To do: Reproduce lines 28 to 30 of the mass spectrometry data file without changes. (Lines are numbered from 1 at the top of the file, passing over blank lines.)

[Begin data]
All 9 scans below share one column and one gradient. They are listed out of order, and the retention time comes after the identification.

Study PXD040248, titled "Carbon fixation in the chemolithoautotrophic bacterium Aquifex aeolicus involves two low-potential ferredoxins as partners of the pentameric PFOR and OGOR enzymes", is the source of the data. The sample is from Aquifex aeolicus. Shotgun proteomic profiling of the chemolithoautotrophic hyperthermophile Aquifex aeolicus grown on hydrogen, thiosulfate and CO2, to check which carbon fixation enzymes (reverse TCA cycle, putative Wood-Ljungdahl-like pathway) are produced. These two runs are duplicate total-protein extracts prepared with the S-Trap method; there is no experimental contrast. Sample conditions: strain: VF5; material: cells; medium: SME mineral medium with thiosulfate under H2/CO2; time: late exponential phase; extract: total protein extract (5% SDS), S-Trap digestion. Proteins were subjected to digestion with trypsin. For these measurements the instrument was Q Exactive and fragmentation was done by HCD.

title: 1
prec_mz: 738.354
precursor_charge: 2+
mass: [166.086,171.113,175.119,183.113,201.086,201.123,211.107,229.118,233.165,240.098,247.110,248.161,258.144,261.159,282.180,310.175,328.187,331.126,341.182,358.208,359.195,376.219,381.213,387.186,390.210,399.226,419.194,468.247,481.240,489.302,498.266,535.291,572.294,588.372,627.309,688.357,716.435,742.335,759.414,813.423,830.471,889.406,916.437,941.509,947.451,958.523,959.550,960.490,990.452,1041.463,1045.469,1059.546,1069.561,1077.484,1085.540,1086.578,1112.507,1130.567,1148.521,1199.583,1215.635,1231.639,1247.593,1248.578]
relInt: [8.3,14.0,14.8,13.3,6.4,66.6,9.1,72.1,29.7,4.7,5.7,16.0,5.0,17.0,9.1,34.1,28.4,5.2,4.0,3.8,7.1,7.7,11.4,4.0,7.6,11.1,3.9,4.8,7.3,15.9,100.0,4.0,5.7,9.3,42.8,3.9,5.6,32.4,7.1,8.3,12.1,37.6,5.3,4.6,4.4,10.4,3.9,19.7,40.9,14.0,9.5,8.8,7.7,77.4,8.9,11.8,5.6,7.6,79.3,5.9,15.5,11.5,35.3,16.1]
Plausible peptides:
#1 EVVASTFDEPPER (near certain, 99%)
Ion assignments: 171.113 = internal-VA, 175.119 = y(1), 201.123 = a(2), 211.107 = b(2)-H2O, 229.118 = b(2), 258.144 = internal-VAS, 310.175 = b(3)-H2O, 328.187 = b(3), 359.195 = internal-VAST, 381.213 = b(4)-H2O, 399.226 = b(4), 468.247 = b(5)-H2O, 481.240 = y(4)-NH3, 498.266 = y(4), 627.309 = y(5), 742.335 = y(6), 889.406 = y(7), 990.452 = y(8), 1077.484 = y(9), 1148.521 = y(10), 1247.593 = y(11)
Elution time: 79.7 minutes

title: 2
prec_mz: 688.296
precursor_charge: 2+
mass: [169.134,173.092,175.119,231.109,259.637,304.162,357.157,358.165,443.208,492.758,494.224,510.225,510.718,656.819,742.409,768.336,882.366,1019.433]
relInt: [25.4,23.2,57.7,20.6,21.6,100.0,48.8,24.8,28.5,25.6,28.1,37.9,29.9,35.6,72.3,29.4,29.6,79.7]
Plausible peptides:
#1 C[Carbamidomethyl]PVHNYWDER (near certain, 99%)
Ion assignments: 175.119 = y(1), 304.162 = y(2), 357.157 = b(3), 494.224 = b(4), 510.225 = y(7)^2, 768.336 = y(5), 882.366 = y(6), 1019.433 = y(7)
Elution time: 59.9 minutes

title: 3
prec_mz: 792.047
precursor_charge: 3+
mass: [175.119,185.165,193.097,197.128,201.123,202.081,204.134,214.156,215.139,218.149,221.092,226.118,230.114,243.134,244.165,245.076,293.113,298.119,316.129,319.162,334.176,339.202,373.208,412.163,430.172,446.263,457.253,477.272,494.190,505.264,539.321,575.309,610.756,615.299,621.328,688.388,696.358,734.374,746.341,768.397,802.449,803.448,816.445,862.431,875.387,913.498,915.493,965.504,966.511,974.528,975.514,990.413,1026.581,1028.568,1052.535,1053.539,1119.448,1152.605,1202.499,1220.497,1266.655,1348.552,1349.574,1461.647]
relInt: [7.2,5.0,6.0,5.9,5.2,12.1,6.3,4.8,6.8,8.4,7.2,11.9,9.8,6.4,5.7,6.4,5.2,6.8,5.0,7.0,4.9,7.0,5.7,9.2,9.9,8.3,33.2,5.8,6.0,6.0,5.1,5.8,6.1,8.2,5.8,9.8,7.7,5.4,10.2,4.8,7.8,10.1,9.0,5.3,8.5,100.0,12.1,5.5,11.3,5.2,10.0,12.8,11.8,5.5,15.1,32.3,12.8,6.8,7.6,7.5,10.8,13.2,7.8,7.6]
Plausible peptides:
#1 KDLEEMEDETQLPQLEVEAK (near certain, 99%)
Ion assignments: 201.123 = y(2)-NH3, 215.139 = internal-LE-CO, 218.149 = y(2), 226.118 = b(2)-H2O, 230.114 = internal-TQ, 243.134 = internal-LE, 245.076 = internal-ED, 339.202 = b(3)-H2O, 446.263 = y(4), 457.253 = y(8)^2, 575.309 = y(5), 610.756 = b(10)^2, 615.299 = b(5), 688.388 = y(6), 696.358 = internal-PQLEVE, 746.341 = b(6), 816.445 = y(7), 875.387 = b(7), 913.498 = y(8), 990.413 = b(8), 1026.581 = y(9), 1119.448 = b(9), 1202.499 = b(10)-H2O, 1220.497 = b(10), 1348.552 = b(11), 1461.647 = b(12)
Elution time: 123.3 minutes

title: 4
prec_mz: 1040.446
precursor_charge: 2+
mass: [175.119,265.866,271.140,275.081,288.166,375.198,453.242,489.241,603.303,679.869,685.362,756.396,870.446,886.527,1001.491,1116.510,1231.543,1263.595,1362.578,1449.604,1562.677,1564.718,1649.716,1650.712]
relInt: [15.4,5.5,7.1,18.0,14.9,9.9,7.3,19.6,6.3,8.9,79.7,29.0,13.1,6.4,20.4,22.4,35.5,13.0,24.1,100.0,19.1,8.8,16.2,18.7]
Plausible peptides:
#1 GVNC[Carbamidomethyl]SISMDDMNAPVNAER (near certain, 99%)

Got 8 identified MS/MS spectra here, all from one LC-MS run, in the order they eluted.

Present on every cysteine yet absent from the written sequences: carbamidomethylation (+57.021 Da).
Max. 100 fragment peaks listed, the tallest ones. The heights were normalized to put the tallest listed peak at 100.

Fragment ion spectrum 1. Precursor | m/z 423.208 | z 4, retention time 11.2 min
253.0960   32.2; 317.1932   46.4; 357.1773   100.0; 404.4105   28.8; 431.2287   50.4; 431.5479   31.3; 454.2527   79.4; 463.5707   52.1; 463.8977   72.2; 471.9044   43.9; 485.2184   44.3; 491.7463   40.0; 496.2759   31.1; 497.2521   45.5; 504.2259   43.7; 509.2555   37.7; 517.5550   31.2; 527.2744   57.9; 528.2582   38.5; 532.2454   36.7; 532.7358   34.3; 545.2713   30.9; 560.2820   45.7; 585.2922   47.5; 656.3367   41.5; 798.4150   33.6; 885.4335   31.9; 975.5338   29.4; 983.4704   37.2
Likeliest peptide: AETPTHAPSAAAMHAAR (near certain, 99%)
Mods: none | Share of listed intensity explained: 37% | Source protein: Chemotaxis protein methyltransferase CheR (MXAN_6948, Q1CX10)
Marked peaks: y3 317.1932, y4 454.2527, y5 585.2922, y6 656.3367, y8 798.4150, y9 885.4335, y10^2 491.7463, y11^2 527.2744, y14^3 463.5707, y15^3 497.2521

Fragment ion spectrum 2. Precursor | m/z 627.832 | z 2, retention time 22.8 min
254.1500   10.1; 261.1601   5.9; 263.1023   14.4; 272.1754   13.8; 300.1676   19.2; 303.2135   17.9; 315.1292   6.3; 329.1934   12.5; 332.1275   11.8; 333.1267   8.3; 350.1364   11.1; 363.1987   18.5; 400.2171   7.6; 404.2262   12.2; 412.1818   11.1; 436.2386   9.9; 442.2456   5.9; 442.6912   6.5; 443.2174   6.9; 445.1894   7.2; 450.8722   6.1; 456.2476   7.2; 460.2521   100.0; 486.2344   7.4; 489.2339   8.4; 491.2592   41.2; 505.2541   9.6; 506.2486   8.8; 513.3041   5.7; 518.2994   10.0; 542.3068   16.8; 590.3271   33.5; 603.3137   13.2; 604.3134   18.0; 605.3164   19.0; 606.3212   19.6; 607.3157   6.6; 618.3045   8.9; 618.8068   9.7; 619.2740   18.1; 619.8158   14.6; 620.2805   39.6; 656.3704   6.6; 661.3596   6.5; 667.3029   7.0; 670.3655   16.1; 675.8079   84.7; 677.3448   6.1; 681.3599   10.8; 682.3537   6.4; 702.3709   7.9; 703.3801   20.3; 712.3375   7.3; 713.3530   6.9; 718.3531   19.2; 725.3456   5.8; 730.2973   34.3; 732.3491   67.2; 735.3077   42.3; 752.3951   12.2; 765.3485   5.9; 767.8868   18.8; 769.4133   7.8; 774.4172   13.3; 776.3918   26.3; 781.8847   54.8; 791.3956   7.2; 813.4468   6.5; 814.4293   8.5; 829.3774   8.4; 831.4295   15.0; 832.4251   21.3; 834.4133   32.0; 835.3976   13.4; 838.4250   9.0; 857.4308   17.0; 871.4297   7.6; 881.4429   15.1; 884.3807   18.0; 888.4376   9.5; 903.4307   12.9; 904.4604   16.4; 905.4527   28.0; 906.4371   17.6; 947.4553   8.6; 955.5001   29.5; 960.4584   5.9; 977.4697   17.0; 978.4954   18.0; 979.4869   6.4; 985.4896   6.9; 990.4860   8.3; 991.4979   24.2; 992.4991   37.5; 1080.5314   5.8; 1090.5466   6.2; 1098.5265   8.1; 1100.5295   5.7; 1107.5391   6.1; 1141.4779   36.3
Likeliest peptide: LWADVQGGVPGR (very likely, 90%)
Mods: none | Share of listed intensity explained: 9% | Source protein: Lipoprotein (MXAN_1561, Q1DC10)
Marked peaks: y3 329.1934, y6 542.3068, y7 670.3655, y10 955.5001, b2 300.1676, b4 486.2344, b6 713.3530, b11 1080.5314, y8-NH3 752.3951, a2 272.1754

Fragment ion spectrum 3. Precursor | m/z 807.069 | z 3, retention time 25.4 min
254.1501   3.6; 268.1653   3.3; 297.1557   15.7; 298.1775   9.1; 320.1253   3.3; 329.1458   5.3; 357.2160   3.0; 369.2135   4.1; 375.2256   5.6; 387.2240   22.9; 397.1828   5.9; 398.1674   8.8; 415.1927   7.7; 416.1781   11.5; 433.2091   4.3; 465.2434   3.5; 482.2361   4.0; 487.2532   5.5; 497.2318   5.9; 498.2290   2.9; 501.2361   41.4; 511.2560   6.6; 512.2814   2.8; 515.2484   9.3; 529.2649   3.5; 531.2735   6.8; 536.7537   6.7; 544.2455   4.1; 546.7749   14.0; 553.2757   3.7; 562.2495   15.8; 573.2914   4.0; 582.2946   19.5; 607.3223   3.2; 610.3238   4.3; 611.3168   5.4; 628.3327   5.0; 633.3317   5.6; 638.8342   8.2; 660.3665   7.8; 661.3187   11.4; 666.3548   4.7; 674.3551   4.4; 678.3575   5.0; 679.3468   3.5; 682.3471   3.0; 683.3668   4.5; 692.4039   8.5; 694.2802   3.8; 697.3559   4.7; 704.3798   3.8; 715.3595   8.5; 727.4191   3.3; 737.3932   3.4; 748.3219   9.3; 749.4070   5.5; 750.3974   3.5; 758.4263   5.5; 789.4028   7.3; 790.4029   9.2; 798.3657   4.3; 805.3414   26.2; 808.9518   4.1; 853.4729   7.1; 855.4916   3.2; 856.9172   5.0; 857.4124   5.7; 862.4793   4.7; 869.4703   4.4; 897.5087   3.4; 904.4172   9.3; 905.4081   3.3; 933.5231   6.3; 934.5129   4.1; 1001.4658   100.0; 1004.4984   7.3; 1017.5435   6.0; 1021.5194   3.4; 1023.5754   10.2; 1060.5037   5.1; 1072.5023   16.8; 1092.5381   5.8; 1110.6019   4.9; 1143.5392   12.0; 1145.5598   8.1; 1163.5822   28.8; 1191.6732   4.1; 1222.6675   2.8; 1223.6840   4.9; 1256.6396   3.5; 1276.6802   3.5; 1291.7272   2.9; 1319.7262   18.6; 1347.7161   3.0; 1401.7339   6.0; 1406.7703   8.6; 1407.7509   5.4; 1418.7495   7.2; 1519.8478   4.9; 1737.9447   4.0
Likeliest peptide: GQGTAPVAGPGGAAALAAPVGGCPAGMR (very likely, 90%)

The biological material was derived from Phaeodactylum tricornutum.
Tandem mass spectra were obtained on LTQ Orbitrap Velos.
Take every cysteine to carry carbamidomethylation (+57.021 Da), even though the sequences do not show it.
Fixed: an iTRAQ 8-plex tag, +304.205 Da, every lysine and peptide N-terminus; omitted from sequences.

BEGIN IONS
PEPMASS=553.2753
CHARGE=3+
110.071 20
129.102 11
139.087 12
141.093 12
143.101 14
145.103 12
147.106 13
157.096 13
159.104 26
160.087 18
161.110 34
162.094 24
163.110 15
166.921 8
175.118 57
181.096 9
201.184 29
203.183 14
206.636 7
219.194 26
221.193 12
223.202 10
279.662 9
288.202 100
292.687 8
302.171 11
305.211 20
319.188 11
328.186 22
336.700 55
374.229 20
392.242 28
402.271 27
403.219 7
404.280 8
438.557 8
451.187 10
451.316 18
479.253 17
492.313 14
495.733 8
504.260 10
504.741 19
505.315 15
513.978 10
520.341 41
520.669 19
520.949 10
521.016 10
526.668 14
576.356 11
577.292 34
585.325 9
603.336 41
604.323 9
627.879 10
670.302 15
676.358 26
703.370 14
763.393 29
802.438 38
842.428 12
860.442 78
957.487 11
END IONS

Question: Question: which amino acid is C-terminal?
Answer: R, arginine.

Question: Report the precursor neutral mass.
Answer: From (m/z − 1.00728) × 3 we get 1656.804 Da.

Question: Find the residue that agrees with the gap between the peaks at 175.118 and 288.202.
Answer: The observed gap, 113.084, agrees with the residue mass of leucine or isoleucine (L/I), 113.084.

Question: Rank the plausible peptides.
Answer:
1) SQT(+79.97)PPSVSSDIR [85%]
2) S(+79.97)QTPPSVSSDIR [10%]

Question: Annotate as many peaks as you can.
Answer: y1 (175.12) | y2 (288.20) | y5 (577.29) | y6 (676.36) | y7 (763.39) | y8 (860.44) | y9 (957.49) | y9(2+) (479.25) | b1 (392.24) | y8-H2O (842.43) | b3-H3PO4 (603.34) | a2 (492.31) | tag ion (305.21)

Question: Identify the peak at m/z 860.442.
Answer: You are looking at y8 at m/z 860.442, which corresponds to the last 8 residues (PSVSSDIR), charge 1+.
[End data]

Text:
Ion assignments: 201.123 = y(2)-NH3, 215.139 = internal-LE-CO, 218.149 = y(2), 226.118 = b(2)-H2O, 230.114 = internal-TQ, 243.134 = internal-LE, 245.076 = internal-ED, 339.202 = b(3)-H2O, 446.263 = y(4), 457.253 = y(8)^2, 575.309 = y(5), 610.756 = b(10)^2, 615.299 = b(5), 688.388 = y(6), 696.358 = internal-PQLEVE, 746.341 = b(6), 816.445 = y(7), 875.387 = b(7), 913.498 = y(8), 990.413 = b(8), 1026.581 = y(9), 1119.448 = b(9), 1202.499 = b(10)-H2O, 1220.497 = b(10), 1348.552 = b(11), 1461.647 = b(12)
Elution time: 123.3 minutes

title: 4